Leeuwenhoek, Antony van

Leeuwenhoek, Antony van

(än`tōnē vän lā`vənho͞ok'), 1632–1723, Dutch student of natural history and maker of microscopes, b. Delft. His use of lenses in examining cloth as a draper's apprentice probably led to his interest in lens making. He assembled over 247 microscopes, some of which magnified objects 270 times. In the course of his examination of innumerable microorganisms and tissue samples, he gave the first complete descriptions of the bacteriabacteria
[pl. of bacterium], microscopic unicellular prokaryotic organisms characterized by the lack of a membrane-bound nucleus and membrane-bound organelles. Once considered a part of the plant kingdom, bacteria were eventually placed in a separate kingdom, Monera.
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, the protozoansprotozoan
, informal term for the unicellular heterotrophs of the kingdom Protista. Protozoans comprise a large, diverse assortment of microscopic or near-microscopic organisms that live as single cells or in simple colonies and that show no differentiation into tissues.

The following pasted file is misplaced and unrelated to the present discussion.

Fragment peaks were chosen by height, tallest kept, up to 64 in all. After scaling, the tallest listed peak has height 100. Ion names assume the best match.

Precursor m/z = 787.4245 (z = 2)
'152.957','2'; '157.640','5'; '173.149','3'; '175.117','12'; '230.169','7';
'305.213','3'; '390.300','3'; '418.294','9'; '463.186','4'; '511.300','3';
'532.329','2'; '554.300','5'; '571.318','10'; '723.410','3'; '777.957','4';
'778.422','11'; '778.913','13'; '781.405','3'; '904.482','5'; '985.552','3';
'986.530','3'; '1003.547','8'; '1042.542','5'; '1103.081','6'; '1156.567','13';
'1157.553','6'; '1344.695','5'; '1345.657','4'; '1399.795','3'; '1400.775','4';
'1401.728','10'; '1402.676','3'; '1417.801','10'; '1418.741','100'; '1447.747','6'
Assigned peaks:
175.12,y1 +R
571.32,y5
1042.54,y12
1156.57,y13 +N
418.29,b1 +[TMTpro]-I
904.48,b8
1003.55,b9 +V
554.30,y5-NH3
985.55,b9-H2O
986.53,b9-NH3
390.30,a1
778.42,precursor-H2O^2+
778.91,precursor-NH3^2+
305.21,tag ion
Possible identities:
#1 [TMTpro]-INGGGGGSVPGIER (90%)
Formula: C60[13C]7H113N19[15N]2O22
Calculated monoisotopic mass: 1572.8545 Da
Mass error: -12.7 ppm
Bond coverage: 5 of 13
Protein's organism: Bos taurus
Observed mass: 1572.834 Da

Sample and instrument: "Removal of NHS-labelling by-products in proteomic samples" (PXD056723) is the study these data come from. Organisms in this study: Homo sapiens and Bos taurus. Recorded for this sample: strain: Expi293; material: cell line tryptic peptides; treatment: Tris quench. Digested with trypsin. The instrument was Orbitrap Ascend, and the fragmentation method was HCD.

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 (which he called animalcules), spermatozoa, and striped muscle. He also observed the red blood cells in his detailed study of capillary circulation. He was elected to the Royal Society of England in recognition of his work.

Bibliography

See his collected letters (Vol. I–VI, 1939–61).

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